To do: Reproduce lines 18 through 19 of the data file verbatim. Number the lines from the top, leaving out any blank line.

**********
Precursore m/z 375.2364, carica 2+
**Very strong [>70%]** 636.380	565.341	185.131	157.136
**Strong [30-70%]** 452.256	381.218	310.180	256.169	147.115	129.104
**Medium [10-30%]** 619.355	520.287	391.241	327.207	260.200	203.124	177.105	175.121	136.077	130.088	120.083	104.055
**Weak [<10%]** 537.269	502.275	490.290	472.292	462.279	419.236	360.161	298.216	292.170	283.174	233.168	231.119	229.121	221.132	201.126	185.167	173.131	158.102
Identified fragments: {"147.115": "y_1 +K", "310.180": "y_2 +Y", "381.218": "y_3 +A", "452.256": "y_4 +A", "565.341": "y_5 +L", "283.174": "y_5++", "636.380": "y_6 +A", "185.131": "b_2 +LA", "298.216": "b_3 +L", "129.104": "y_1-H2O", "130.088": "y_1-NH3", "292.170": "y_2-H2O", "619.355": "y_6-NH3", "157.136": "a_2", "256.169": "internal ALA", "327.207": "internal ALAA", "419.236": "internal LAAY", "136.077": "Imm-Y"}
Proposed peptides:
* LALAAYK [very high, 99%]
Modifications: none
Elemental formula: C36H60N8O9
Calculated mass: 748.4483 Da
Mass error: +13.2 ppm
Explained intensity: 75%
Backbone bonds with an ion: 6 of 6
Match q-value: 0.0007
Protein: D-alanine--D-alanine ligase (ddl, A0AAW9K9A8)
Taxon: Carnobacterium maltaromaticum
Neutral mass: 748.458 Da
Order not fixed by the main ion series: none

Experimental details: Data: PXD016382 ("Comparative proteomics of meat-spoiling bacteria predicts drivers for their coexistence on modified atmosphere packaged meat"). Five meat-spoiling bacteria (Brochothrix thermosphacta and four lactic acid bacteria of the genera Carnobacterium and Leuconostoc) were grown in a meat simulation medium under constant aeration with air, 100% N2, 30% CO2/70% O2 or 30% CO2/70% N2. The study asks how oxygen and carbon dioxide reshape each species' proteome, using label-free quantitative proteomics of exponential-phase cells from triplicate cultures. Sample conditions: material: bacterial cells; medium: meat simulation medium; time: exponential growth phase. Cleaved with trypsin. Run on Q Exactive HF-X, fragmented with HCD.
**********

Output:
Neutral mass: 748.458 Da
Order not fixed by the main ion series: none